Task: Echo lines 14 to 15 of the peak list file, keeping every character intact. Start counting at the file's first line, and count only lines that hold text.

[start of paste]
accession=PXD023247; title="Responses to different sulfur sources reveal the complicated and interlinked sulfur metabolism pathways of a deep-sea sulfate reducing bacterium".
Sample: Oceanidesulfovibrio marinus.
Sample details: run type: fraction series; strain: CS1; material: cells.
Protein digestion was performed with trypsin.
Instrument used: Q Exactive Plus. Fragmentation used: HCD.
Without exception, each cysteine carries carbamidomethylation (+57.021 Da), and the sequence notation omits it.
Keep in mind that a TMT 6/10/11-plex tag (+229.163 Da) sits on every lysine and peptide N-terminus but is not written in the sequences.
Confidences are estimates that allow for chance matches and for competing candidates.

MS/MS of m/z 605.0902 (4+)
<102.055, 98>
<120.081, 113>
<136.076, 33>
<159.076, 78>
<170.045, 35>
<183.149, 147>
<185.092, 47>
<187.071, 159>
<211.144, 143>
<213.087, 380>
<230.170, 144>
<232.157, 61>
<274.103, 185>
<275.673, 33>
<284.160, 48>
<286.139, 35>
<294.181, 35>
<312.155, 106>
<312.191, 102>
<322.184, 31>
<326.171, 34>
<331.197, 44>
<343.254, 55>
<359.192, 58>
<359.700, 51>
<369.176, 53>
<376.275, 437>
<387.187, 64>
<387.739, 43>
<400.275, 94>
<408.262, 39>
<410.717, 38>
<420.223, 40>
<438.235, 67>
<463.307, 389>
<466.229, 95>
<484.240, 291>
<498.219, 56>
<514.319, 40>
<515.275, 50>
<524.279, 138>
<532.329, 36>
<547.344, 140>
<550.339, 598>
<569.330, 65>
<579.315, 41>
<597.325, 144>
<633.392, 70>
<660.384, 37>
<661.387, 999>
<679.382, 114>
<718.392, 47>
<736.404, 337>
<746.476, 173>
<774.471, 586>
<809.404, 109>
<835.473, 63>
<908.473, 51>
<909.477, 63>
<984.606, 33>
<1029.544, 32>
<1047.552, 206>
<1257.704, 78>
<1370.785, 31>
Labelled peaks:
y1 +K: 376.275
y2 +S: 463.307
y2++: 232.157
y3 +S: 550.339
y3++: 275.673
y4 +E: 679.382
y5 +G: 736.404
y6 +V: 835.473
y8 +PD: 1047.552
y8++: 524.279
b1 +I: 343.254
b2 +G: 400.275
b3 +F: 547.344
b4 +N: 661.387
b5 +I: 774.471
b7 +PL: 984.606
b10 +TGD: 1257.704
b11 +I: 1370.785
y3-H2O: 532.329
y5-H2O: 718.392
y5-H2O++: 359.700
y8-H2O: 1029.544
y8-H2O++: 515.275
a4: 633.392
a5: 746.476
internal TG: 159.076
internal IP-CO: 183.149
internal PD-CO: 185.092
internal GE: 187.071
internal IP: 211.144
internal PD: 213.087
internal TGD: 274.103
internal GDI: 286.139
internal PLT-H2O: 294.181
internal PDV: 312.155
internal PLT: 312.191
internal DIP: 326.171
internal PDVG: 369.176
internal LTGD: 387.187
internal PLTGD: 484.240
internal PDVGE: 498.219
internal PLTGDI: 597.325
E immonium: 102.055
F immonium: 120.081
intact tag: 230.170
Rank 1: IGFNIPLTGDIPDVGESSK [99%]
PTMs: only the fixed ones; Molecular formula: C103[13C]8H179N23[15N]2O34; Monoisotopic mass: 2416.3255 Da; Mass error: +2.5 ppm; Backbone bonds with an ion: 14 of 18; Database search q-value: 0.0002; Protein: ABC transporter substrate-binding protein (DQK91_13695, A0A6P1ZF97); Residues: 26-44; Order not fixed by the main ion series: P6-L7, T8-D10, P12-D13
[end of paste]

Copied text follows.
<170.045, 35>
<183.149, 147>